This is an interview with a PhD student of the Complex Systems & Metagenomics projects in a series of background articles. Keep following this website for the next interview in this series.
Interview with Warner van Kersen, PhD student of the project ‘Metagenomic analysis of animal, environmental and human microbiomes in the context of excess pneumonia risk around livestock production farms in the Netherlands: effects in humans’.
‘I have a stutter. Because of this, I’ve always had a curiosity for disease-related topics and how they develop. In order to avoid speaking situations, I hid in the lab as a medical microbiology technician. But analysing materials of individual patients left me yearning to see the bigger picture. After all, why were these people getting sick in the first place and what can we do about it? I completed my masters in evolutionary biology, with a thesis on disease in invasive parakeets, got control of my stutter and landed my dream job as a PhD student.’
‘Looking back it’s no surprise that I’m working on a PhD project titled: “The epidemiological analysis of pneumonia and COPD around livestock farms.” Chronic obstructed pulmonary disease (COPD) is a devastating lung disease and my main focus is on analysing the tremendous amount of data gathered for the Livestock Farming and Neighbouring Residents’ Health study (in Dutch: Veehouderij en Gezondheid Omwonenden or VGO). The dataset I’m currently working on contains the diaries kept by COPD patients living in a livestock-dense area. We already know that COPD patients have a higher risk of pneumonia and other health consequences near livestock farms. With this three-month snapshot from the lives of 82 patients, we have a powerful tool to clarify the mechanisms behind these risks.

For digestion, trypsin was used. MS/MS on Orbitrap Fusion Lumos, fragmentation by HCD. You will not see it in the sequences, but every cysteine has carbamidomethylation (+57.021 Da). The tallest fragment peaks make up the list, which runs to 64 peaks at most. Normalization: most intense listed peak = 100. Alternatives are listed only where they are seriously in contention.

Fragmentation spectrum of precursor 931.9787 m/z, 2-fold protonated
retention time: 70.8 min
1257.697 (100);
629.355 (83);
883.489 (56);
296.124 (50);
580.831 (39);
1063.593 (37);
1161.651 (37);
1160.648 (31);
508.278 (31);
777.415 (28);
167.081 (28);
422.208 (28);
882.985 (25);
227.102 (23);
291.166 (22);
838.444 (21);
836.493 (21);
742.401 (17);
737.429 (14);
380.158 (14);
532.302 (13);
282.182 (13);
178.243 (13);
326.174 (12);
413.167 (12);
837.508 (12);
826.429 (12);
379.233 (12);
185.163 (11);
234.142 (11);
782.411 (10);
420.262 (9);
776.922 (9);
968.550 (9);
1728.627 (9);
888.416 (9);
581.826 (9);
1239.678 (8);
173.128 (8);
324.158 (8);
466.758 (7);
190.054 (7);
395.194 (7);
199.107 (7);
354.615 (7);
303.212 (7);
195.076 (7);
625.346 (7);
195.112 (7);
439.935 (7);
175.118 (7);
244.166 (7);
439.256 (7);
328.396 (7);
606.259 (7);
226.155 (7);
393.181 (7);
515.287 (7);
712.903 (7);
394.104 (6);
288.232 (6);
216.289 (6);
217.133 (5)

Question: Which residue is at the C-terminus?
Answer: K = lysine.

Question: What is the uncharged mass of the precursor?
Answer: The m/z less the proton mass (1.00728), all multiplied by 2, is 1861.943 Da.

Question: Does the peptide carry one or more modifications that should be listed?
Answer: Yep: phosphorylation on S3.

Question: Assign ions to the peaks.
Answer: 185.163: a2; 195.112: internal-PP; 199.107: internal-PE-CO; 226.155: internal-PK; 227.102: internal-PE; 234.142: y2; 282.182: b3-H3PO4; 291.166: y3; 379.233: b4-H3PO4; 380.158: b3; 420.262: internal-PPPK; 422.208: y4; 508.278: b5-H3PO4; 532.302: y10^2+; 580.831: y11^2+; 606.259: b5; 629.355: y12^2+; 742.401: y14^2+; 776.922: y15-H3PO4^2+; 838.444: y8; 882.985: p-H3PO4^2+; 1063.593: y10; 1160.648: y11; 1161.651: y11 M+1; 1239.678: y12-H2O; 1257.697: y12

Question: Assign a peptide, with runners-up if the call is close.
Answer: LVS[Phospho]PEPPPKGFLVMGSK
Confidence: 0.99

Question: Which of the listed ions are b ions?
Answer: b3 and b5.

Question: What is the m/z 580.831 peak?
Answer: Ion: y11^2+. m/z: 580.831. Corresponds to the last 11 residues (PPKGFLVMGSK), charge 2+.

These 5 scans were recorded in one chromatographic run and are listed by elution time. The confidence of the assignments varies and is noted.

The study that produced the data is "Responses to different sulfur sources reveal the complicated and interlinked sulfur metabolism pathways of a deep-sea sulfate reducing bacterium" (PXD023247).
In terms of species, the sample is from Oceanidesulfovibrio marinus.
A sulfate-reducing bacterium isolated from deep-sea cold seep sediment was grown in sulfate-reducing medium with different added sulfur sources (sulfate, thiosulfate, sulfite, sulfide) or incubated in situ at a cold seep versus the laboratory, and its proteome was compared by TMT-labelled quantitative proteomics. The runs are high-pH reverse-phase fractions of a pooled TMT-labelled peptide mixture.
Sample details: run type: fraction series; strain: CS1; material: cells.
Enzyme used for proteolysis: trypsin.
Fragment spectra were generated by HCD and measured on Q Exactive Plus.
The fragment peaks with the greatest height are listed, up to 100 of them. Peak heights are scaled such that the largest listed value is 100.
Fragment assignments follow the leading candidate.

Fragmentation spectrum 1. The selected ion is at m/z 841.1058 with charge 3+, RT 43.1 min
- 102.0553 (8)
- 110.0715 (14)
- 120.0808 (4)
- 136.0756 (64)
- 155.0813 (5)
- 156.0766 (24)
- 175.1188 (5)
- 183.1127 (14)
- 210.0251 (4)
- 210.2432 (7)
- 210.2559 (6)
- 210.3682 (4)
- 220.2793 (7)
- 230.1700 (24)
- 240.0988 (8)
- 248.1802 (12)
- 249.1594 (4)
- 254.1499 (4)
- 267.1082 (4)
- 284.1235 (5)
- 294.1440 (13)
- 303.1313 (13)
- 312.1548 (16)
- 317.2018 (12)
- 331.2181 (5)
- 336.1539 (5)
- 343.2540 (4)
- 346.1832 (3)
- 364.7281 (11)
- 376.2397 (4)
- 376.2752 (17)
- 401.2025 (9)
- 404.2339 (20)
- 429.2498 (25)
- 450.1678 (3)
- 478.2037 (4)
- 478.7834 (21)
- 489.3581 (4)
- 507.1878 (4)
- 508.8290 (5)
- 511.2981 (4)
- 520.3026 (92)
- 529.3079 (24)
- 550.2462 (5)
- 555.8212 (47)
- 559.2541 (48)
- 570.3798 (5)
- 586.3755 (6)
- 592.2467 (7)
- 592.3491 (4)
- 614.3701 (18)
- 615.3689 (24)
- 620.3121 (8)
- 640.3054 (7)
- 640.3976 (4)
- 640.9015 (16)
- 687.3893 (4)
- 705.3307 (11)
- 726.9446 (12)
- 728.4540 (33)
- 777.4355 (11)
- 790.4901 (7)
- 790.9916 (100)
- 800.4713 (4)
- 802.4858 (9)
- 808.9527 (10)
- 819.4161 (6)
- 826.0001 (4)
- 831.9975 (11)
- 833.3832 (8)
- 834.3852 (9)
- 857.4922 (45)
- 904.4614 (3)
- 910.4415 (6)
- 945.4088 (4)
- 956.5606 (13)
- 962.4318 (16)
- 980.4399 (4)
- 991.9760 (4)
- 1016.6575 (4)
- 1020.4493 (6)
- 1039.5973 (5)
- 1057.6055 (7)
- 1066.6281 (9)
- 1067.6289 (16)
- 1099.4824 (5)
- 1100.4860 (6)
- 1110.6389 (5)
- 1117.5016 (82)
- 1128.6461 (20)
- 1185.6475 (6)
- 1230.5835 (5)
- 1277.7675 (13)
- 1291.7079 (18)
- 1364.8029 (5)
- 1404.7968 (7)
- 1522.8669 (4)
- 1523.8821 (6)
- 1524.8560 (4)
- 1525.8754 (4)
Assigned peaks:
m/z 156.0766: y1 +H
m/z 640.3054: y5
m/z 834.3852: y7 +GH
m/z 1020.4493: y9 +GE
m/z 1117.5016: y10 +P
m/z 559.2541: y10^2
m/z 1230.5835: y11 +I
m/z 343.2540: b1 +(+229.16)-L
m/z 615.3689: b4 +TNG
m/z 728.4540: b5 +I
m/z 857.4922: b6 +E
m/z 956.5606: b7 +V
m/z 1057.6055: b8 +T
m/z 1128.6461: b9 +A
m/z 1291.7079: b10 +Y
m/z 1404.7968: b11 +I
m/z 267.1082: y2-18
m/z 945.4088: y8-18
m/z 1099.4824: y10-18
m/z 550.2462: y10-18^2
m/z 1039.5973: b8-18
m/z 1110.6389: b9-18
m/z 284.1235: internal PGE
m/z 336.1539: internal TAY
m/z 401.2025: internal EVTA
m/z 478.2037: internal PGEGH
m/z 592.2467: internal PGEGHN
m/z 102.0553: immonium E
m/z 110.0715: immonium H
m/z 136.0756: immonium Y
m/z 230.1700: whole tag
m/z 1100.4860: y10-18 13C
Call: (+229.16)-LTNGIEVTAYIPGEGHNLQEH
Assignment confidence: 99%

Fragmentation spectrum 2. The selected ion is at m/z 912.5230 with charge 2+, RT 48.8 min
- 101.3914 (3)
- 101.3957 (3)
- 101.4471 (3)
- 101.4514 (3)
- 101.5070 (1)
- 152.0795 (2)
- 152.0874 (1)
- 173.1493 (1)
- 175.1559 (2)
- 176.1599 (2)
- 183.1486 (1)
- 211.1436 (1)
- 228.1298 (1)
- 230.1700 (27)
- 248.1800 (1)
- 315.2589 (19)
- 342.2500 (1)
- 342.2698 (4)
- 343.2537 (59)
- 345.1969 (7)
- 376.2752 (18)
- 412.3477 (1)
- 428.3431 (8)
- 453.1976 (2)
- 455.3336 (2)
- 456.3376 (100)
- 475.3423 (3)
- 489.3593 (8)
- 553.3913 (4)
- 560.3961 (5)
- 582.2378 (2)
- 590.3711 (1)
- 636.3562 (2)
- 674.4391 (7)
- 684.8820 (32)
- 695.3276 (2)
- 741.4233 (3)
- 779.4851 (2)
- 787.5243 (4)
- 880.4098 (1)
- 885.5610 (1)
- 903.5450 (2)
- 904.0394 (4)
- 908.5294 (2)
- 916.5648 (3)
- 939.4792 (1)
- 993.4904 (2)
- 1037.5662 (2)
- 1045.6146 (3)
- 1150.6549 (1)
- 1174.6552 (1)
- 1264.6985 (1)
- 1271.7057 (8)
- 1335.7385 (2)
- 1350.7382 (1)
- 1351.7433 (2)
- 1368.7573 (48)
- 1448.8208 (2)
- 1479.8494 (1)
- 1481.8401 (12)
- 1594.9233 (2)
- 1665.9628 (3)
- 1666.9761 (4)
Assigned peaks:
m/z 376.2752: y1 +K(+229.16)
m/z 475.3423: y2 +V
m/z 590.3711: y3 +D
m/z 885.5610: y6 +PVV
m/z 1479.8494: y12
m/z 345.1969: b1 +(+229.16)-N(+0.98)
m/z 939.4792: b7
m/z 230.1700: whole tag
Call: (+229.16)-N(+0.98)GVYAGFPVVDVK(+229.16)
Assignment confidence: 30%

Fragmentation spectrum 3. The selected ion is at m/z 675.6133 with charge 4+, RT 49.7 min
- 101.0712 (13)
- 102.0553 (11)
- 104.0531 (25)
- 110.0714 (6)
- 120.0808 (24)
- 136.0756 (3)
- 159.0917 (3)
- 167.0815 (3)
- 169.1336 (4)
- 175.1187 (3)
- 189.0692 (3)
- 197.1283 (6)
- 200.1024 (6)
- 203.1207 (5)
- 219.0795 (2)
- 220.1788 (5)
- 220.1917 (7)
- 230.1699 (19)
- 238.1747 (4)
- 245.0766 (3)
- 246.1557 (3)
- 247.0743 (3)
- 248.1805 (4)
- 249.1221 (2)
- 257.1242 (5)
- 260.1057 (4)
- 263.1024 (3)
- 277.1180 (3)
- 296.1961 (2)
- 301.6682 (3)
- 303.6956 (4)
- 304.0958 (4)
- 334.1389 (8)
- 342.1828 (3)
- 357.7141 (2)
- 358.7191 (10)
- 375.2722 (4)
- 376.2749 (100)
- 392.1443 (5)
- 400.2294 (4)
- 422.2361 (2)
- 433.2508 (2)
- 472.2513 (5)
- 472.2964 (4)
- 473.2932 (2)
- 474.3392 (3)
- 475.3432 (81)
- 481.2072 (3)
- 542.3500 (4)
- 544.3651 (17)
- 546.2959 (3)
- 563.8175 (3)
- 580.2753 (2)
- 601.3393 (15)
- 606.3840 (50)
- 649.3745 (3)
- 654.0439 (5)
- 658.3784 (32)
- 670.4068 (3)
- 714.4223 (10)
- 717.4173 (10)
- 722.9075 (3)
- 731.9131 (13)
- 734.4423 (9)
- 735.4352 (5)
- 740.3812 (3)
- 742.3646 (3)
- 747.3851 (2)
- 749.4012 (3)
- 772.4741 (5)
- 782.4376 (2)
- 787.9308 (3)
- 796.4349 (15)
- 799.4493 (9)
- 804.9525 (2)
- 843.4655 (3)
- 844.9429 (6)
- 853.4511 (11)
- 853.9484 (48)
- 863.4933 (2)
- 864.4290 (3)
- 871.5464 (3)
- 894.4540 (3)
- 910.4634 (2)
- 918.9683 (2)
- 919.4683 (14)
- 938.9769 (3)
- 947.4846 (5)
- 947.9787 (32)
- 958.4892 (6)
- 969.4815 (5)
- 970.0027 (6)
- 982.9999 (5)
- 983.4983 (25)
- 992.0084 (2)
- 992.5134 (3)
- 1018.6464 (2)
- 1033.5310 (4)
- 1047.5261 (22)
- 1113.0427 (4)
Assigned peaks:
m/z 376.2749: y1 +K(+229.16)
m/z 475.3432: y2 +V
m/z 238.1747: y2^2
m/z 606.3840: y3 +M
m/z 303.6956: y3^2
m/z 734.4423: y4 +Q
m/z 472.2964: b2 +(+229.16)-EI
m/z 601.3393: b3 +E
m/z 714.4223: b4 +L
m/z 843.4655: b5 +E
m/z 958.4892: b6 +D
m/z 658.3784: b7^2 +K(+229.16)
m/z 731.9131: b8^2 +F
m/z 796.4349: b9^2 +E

The dynamic work environment is what I like most. Whether I’m figuring out how to adjust my models for correlation between subjects or trying to wrap my head around the complexity of microbiome analyses, there is always a new challenge to keep me on my toes. Although I’m only four months into my project the preliminary results look promising. Here’s to hoping I’m still this cheerful when I am submitting my first paper by the end of October.’